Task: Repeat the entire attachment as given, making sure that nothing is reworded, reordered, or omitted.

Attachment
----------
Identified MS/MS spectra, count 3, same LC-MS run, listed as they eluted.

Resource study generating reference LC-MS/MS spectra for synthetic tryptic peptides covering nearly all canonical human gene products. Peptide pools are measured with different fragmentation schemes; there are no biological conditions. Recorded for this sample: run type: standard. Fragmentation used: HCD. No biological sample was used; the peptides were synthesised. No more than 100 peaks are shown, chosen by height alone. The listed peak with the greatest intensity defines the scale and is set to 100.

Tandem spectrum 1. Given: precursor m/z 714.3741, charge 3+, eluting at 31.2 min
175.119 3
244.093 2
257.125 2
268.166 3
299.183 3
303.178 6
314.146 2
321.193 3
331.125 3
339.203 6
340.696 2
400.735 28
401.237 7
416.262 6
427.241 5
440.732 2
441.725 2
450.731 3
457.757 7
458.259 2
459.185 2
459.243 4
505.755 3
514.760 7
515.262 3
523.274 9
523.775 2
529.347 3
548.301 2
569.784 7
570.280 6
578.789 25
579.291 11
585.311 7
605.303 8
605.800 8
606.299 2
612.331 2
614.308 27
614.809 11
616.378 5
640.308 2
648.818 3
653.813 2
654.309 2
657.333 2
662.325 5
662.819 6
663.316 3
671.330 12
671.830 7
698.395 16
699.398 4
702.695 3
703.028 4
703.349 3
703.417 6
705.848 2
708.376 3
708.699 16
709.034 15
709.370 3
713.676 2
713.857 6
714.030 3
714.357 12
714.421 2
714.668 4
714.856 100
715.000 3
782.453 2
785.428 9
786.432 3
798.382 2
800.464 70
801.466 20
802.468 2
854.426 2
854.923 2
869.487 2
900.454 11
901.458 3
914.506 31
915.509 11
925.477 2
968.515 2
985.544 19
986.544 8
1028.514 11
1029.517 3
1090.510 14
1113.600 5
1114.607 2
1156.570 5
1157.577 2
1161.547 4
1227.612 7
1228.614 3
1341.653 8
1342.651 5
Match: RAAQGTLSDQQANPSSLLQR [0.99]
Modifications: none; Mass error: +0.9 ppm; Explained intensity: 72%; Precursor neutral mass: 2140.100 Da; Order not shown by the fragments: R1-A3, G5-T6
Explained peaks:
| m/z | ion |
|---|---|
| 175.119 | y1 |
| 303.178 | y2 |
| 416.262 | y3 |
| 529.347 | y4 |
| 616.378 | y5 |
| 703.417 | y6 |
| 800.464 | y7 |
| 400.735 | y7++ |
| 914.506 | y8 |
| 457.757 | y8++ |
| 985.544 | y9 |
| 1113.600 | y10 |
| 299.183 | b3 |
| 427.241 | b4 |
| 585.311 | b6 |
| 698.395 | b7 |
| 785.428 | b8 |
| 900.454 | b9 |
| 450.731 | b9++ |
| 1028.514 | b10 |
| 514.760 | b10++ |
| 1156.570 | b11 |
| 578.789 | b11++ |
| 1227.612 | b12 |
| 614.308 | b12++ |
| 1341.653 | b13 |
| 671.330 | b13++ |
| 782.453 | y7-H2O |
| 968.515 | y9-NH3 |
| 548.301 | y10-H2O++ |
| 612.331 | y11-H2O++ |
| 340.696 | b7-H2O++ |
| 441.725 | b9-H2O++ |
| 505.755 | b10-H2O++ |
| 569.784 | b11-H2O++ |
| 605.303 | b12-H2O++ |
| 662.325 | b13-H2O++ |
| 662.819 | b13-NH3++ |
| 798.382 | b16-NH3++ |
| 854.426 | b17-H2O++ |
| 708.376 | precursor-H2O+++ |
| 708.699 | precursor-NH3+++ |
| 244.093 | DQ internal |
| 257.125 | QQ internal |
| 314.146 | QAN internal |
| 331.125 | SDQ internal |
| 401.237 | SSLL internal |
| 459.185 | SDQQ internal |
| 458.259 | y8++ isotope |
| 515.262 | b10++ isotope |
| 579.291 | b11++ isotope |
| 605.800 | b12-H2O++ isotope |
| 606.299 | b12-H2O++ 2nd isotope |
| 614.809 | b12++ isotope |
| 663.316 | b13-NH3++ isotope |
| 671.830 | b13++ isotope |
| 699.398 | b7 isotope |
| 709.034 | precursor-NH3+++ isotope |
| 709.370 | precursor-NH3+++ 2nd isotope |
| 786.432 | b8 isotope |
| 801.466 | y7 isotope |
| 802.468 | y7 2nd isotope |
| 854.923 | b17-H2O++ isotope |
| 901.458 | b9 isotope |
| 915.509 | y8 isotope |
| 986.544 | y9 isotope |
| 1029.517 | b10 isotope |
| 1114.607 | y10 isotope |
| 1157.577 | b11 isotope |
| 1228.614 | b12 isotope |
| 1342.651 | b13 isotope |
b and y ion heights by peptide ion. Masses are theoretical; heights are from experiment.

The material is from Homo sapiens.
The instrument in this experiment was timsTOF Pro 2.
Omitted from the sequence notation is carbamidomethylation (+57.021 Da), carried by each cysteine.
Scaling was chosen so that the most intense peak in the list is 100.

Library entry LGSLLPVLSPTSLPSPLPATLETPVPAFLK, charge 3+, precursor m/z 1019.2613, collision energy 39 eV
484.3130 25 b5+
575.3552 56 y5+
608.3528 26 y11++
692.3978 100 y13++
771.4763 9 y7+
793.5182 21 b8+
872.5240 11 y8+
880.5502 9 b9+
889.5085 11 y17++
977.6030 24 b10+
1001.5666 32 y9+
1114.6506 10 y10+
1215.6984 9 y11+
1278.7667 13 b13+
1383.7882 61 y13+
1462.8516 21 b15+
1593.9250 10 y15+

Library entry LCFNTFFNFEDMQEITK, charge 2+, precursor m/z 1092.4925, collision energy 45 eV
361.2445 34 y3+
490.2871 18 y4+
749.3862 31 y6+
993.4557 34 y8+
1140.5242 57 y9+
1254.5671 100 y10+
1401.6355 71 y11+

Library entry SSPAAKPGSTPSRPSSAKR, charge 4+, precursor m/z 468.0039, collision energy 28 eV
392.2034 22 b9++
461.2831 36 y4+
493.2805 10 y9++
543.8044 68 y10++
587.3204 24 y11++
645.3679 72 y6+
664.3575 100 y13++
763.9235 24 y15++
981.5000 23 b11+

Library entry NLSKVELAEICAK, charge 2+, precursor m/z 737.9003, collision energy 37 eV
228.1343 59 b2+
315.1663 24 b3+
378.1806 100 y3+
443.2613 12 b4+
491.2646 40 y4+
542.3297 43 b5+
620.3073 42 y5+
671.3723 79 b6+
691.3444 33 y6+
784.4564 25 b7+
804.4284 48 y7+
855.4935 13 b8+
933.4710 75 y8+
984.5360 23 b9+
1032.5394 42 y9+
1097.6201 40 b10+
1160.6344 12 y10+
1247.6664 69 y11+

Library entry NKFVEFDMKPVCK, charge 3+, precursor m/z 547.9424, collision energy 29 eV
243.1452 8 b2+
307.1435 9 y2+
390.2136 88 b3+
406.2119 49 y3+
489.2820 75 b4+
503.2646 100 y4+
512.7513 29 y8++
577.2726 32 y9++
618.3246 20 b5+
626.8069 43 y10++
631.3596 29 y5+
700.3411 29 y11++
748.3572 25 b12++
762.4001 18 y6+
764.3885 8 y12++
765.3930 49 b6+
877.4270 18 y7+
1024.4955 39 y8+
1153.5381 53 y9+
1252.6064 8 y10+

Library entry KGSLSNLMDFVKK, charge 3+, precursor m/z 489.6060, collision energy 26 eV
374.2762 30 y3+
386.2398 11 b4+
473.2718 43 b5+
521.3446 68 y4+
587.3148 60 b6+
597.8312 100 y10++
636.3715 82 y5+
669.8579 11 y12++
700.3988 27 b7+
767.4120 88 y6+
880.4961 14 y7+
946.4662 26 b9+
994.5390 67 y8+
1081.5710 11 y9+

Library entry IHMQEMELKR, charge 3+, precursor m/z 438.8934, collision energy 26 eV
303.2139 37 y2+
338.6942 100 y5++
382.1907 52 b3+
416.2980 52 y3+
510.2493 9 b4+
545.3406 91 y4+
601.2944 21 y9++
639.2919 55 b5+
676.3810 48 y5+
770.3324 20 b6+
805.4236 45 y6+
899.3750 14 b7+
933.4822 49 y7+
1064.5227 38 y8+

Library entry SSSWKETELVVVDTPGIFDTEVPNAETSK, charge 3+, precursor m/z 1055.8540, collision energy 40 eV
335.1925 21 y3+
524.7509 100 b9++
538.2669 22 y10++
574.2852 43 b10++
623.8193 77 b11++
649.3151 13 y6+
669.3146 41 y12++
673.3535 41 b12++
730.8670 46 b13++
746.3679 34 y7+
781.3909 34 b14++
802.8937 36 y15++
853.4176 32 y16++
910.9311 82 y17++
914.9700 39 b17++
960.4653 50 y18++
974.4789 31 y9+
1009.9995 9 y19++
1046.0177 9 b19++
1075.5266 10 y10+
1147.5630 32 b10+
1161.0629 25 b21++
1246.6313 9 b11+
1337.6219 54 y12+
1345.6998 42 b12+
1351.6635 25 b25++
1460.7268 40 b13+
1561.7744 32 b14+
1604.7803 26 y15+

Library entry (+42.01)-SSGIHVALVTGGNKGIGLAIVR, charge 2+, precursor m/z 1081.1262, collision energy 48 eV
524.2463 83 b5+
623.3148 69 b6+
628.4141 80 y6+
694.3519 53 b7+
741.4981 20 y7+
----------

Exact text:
Identified MS/MS spectra, count 3, same LC-MS run, listed as they eluted.

Resource study generating reference LC-MS/MS spectra for synthetic tryptic peptides covering nearly all canonical human gene products. Peptide pools are measured with different fragmentation schemes; there are no biological conditions. Recorded for this sample: run type: standard. Fragmentation used: HCD. No biological sample was used; the peptides were synthesised. No more than 100 peaks are shown, chosen by height alone. The listed peak with the greatest intensity defines the scale and is set to 100.

Tandem spectrum 1. Given: precursor m/z 714.3741, charge 3+, eluting at 31.2 min
175.119 3
244.093 2
257.125 2
268.166 3
299.183 3
303.178 6
314.146 2
321.193 3
331.125 3
339.203 6
340.696 2
400.735 28
401.237 7
416.262 6
427.241 5
440.732 2
441.725 2
450.731 3
457.757 7
458.259 2
459.185 2
459.243 4
505.755 3
514.760 7
515.262 3
523.274 9
523.775 2
529.347 3
548.301 2
569.784 7
570.280 6
578.789 25
579.291 11
585.311 7
605.303 8
605.800 8
606.299 2
612.331 2
614.308 27
614.809 11
616.378 5
640.308 2
648.818 3
653.813 2
654.309 2
657.333 2
662.325 5
662.819 6
663.316 3
671.330 12
671.830 7
698.395 16
699.398 4
702.695 3
703.028 4
703.349 3
703.417 6
705.848 2
708.376 3
708.699 16
709.034 15
709.370 3
713.676 2
713.857 6
714.030 3
714.357 12
714.421 2
714.668 4
714.856 100
715.000 3
782.453 2
785.428 9
786.432 3
798.382 2
800.464 70
801.466 20
802.468 2
854.426 2
854.923 2
869.487 2
900.454 11
901.458 3
914.506 31
915.509 11
925.477 2
968.515 2
985.544 19
986.544 8
1028.514 11
1029.517 3
1090.510 14
1113.600 5
1114.607 2
1156.570 5
1157.577 2
1161.547 4
1227.612 7
1228.614 3
1341.653 8
1342.651 5
Match: RAAQGTLSDQQANPSSLLQR [0.99]
Modifications: none; Mass error: +0.9 ppm; Explained intensity: 72%; Precursor neutral mass: 2140.100 Da; Order not shown by the fragments: R1-A3, G5-T6
Explained peaks:
| m/z | ion |
|---|---|
| 175.119 | y1 |
| 303.178 | y2 |
| 416.262 | y3 |
| 529.347 | y4 |
| 616.378 | y5 |
| 703.417 | y6 |
| 800.464 | y7 |
| 400.735 | y7++ |
| 914.506 | y8 |
| 457.757 | y8++ |
| 985.544 | y9 |
| 1113.600 | y10 |
| 299.183 | b3 |
| 427.241 | b4 |
| 585.311 | b6 |
| 698.395 | b7 |
| 785.428 | b8 |
| 900.454 | b9 |
| 450.731 | b9++ |
| 1028.514 | b10 |
| 514.760 | b10++ |
| 1156.570 | b11 |
| 578.789 | b11++ |
| 1227.612 | b12 |
| 614.308 | b12++ |
| 1341.653 | b13 |
| 671.330 | b13++ |
| 782.453 | y7-H2O |
| 968.515 | y9-NH3 |
| 548.301 | y10-H2O++ |
| 612.331 | y11-H2O++ |
| 340.696 | b7-H2O++ |
| 441.725 | b9-H2O++ |
| 505.755 | b10-H2O++ |
| 569.784 | b11-H2O++ |
| 605.303 | b12-H2O++ |
| 662.325 | b13-H2O++ |
| 662.819 | b13-NH3++ |
| 798.382 | b16-NH3++ |
| 854.426 | b17-H2O++ |
| 708.376 | precursor-H2O+++ |
| 708.699 | precursor-NH3+++ |
| 244.093 | DQ internal |
| 257.125 | QQ internal |
| 314.146 | QAN internal |
| 331.125 | SDQ internal |
| 401.237 | SSLL internal |
| 459.185 | SDQQ internal |
| 458.259 | y8++ isotope |
| 515.262 | b10++ isotope |
| 579.291 | b11++ isotope |
| 605.800 | b12-H2O++ isotope |
| 606.299 | b12-H2O++ 2nd isotope |
| 614.809 | b12++ isotope |
| 663.316 | b13-NH3++ isotope |
| 671.830 | b13++ isotope |
| 699.398 | b7 isotope |
| 709.034 | precursor-NH3+++ isotope |
| 709.370 | precursor-NH3+++ 2nd isotope |
| 786.432 | b8 isotope |
| 801.466 | y7 isotope |
| 802.468 | y7 2nd isotope |
| 854.923 | b17-H2O++ isotope |
| 901.458 | b9 isotope |
| 915.509 | y8 isotope |
| 986.544 | y9 isotope |
| 1029.517 | b10 isotope |
| 1114.607 | y10 isotope |
| 1157.577 | b11 isotope |
| 1228.614 | b12 isotope |
| 1342.651 | b13 isotope |
b and y ion heights by peptide ion. Masses are theoretical; heights are from experiment.

The material is from Homo sapiens.
The instrument in this experiment was timsTOF Pro 2.
Omitted from the sequence notation is carbamidomethylation (+57.021 Da), carried by each cysteine.
Scaling was chosen so that the most intense peak in the list is 100.

Library entry LGSLLPVLSPTSLPSPLPATLETPVPAFLK, charge 3+, precursor m/z 1019.2613, collision energy 39 eV
484.3130 25 b5+
575.3552 56 y5+
608.3528 26 y11++
692.3978 100 y13++
771.4763 9 y7+
793.5182 21 b8+
872.5240 11 y8+
880.5502 9 b9+
889.5085 11 y17++
977.6030 24 b10+
1001.5666 32 y9+
1114.6506 10 y10+
1215.6984 9 y11+
1278.7667 13 b13+
1383.7882 61 y13+
1462.8516 21 b15+
1593.9250 10 y15+

Library entry LCFNTFFNFEDMQEITK, charge 2+, precursor m/z 1092.4925, collision energy 45 eV
361.2445 34 y3+
490.2871 18 y4+
749.3862 31 y6+
993.4557 34 y8+
1140.5242 57 y9+
1254.5671 100 y10+
1401.6355 71 y11+

Library entry SSPAAKPGSTPSRPSSAKR, charge 4+, precursor m/z 468.0039, collision energy 28 eV
392.2034 22 b9++
461.2831 36 y4+
493.2805 10 y9++
543.8044 68 y10++
587.3204 24 y11++
645.3679 72 y6+
664.3575 100 y13++
763.9235 24 y15++
981.5000 23 b11+

Library entry NLSKVELAEICAK, charge 2+, precursor m/z 737.9003, collision energy 37 eV
228.1343 59 b2+
315.1663 24 b3+
378.1806 100 y3+
443.2613 12 b4+
491.2646 40 y4+
542.3297 43 b5+
620.3073 42 y5+
671.3723 79 b6+
691.3444 33 y6+
784.4564 25 b7+
804.4284 48 y7+
855.4935 13 b8+
933.4710 75 y8+
984.5360 23 b9+
1032.5394 42 y9+
1097.6201 40 b10+
1160.6344 12 y10+
1247.6664 69 y11+

Library entry NKFVEFDMKPVCK, charge 3+, precursor m/z 547.9424, collision energy 29 eV
243.1452 8 b2+
307.1435 9 y2+
390.2136 88 b3+
406.2119 49 y3+
489.2820 75 b4+
503.2646 100 y4+
512.7513 29 y8++
577.2726 32 y9++
618.3246 20 b5+
626.8069 43 y10++
631.3596 29 y5+
700.3411 29 y11++
748.3572 25 b12++
762.4001 18 y6+
764.3885 8 y12++
765.3930 49 b6+
877.4270 18 y7+
1024.4955 39 y8+
1153.5381 53 y9+
1252.6064 8 y10+

Library entry KGSLSNLMDFVKK, charge 3+, precursor m/z 489.6060, collision energy 26 eV
374.2762 30 y3+
386.2398 11 b4+
473.2718 43 b5+
521.3446 68 y4+
587.3148 60 b6+
597.8312 100 y10++
636.3715 82 y5+
669.8579 11 y12++
700.3988 27 b7+
767.4120 88 y6+
880.4961 14 y7+
946.4662 26 b9+
994.5390 67 y8+
1081.5710 11 y9+

Library entry IHMQEMELKR, charge 3+, precursor m/z 438.8934, collision energy 26 eV
303.2139 37 y2+
338.6942 100 y5++
382.1907 52 b3+
416.2980 52 y3+
510.2493 9 b4+
545.3406 91 y4+
601.2944 21 y9++
639.2919 55 b5+
676.3810 48 y5+
770.3324 20 b6+
805.4236 45 y6+
899.3750 14 b7+
933.4822 49 y7+
1064.5227 38 y8+

Library entry SSSWKETELVVVDTPGIFDTEVPNAETSK, charge 3+, precursor m/z 1055.8540, collision energy 40 eV
335.1925 21 y3+
524.7509 100 b9++
538.2669 22 y10++
574.2852 43 b10++
623.8193 77 b11++
649.3151 13 y6+
669.3146 41 y12++
673.3535 41 b12++
730.8670 46 b13++
746.3679 34 y7+
781.3909 34 b14++
802.8937 36 y15++
853.4176 32 y16++
910.9311 82 y17++
914.9700 39 b17++
960.4653 50 y18++
974.4789 31 y9+
1009.9995 9 y19++
1046.0177 9 b19++
1075.5266 10 y10+
1147.5630 32 b10+
1161.0629 25 b21++
1246.6313 9 b11+
1337.6219 54 y12+
1345.6998 42 b12+
1351.6635 25 b25++
1460.7268 40 b13+
1561.7744 32 b14+
1604.7803 26 y15+

Library entry (+42.01)-SSGIHVALVTGGNKGIGLAIVR, charge 2+, precursor m/z 1081.1262, collision energy 48 eV
524.2463 83 b5+
623.3148 69 b6+
628.4141 80 y6+
694.3519 53 b7+
741.4981 20 y7+